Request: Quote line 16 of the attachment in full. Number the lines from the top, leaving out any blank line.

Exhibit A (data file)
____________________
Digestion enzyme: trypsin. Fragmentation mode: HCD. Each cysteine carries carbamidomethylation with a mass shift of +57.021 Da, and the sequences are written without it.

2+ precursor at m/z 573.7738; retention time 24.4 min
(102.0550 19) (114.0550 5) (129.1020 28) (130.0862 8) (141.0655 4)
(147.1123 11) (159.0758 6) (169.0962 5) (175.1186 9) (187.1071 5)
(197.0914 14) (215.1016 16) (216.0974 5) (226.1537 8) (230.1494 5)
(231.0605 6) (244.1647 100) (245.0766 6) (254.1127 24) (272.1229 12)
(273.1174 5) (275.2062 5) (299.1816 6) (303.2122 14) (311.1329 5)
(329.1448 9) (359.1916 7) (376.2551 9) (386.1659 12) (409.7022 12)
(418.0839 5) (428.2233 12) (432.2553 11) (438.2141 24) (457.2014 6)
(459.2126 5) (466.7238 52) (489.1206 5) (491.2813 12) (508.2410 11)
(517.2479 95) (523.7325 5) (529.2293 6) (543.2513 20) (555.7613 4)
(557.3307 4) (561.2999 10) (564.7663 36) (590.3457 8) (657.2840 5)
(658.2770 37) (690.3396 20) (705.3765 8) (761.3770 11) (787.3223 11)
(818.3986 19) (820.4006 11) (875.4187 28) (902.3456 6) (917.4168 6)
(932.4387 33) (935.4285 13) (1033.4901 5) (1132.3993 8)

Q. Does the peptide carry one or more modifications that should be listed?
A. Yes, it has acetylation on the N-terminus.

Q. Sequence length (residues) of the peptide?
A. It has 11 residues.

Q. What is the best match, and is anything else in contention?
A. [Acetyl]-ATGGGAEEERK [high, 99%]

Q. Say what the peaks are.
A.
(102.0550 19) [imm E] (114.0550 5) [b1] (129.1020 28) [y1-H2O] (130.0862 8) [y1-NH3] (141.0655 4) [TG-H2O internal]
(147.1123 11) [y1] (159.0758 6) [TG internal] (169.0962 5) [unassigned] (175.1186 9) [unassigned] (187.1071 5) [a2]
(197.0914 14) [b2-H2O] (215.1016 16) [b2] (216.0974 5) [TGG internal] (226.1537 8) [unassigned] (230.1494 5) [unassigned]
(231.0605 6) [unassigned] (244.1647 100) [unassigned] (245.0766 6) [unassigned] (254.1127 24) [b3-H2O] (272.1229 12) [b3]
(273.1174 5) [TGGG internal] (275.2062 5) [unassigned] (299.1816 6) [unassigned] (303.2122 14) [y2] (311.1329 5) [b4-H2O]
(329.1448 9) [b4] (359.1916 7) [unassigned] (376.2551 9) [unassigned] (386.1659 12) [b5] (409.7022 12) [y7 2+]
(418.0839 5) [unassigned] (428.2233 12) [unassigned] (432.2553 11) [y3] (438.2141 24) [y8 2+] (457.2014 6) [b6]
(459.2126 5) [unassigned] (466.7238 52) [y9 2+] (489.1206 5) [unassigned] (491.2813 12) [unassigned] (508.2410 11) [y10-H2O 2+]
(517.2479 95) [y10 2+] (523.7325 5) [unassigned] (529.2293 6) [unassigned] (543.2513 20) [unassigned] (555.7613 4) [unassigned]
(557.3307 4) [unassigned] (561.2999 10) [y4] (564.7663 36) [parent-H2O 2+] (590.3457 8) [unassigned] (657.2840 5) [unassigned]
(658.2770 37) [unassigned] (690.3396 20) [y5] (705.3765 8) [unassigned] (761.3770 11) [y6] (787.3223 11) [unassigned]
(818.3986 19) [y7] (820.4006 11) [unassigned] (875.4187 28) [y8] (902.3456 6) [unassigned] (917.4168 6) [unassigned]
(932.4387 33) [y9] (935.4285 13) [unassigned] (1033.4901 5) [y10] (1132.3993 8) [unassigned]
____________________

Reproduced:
Q. Does the peptide carry one or more modifications that should be listed?